Want some ideas on how to teaching students how to integrate quotes and textual evidence in to writing? I’ve got you.
A couple weeks ago, a colleague and I were planning a lesson to teach how to properly cite and analyze textual evidence (or integrate a quote into your paper), as students were struggling to incorporate them fluidly within their paragraphs. Desperately, we searched google, Youtube, and educational sites alike for some sort of video that was even half-entertaining with tips or demonstrations on how to do it, but to no avail.
If you’re looking for a full argumentative writing unit plan, I’ve got you covered–>
But then, the clouds parted, and we came across this clip from the Colbert Report. Compared to what we had been finding previously, it was perfect. Colbert satirically presents a message from Wheat Thins, expertly quoting from and commenting on a memo they had sent him as a guideline.
They even zoom in on the quotes during the clip, making talking about his usage of quotes that much easier during class. It went over great! And no fear, it is a miraculously politically neutral clip for Colbert, so no discomfort about ideological undertones necessary.
As we had had such trouble developing an engaging lesson plan for this, I decided to go ahead and post it for others for ideas, as teaching how to integrate quotes will not be going away anytime soon for any middle or high school teacher. Enjoy, and feel free to comment or expand!
Incorporating Textual Evidence Lesson Plan:
- 3 min: Show an excerpt of Colbert video (minute markers 1:50–2:27*), ask students to notice how he leads into a quote, how much of the quote he uses, and then how he continues after the quote.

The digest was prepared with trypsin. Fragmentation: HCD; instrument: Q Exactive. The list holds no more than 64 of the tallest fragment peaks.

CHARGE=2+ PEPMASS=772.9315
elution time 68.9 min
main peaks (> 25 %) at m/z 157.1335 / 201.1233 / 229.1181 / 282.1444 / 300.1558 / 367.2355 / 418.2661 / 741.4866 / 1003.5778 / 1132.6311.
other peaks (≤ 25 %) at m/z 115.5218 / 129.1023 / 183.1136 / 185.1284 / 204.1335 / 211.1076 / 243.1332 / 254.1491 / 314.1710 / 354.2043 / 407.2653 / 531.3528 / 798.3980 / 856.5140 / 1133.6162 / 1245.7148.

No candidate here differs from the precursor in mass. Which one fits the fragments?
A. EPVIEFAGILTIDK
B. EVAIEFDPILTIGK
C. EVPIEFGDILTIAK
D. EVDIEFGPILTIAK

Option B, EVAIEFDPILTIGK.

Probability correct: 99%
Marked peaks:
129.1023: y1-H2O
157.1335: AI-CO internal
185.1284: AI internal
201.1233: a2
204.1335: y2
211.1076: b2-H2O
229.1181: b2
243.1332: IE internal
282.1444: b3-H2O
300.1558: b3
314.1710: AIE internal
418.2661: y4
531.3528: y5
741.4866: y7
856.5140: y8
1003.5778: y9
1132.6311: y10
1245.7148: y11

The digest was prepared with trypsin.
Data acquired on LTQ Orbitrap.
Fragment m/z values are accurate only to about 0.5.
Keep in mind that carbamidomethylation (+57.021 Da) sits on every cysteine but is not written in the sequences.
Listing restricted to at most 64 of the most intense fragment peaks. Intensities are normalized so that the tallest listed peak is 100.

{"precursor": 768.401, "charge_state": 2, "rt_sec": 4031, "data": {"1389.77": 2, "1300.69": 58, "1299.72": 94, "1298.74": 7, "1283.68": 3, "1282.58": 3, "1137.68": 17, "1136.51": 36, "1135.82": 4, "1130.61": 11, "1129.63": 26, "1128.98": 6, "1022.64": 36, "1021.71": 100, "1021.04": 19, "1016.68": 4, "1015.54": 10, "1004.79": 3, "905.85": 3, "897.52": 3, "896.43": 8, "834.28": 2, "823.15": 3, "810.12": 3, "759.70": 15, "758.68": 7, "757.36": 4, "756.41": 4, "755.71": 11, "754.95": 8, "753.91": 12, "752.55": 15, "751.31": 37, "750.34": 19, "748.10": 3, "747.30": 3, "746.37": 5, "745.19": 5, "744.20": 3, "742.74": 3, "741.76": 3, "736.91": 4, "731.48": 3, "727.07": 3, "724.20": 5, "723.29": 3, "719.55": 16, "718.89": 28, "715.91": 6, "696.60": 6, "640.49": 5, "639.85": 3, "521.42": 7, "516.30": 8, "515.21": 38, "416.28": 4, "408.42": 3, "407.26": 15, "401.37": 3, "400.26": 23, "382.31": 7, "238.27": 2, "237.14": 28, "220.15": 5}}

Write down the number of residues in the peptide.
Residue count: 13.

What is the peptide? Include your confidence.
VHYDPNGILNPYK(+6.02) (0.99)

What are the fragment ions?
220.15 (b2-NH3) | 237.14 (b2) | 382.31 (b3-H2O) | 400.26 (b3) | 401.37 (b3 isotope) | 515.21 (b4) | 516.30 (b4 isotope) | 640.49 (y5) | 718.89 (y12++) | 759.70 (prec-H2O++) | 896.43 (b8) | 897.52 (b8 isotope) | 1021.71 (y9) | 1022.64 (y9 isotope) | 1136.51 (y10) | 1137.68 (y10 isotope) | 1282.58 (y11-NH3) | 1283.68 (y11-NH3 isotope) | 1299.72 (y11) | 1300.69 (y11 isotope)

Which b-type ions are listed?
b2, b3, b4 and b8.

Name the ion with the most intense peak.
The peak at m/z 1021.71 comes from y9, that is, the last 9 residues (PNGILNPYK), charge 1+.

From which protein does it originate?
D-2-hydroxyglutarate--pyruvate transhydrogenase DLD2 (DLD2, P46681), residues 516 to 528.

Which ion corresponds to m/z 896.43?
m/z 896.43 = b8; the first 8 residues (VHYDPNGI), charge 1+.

- After clip: discuss what they find
- 10 min: Short Text Evidence Presentation
- when to quote
- common errors in quoting
- ”quote sandwich”–show a second excerpt from Colbert video (minute markers 2:27–4:00), have them talk about what parts were “part of the sandwich”
- show examples of good intro and supporting sentences (and explain why they are absolutely necessary–stress that if they take anything away, this should be it)—possibly excerpts from newspapers, etc.
- 10 min: Writing activity. Have each student pick a quote out of a bag. Tape/glue it onto a lined sheet of paper (note: we actually ended up amending this during class, and simply gave each student a sheet full of quotes to choose from, and they copied it into their notebook–much simpler). Each student must write an intro and supporting sentence for their quote using the “quote sandwich” idea. Walk around room to answer questions and give suggestions on how students can push their writing even further.
- 5 min: Have students get into groups and share with each other
- 5 min: (If time) Each group can share one member’s sentence sandwich to class.
And that’s it! Good luck! Let me know how it goes in the comments below–or any ideas you have for teaching about quotes and evidence. I’d LOVE to hear.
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This lesson is actually part of a full unit plan you can find here. One of my all-time favorite units I’ve ever taught, this argumentative unit starts with students identifying an issue they care most about, and then identifying who they can write to to change it. The rest of the 25, CCSS-aligned lessons take them through writing letters that they’ll mail at the end of the unit. Teach students how to argue well while learning to use their voice to make real change. Check it out here!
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*As always, please make sure you preview videos to evaluate the appropriateness for your students. Though I give recommendations on specific excerpts from the video (that I believe to be acceptable for my own students), I am not responsible for the content of any material that you choose to show to your students.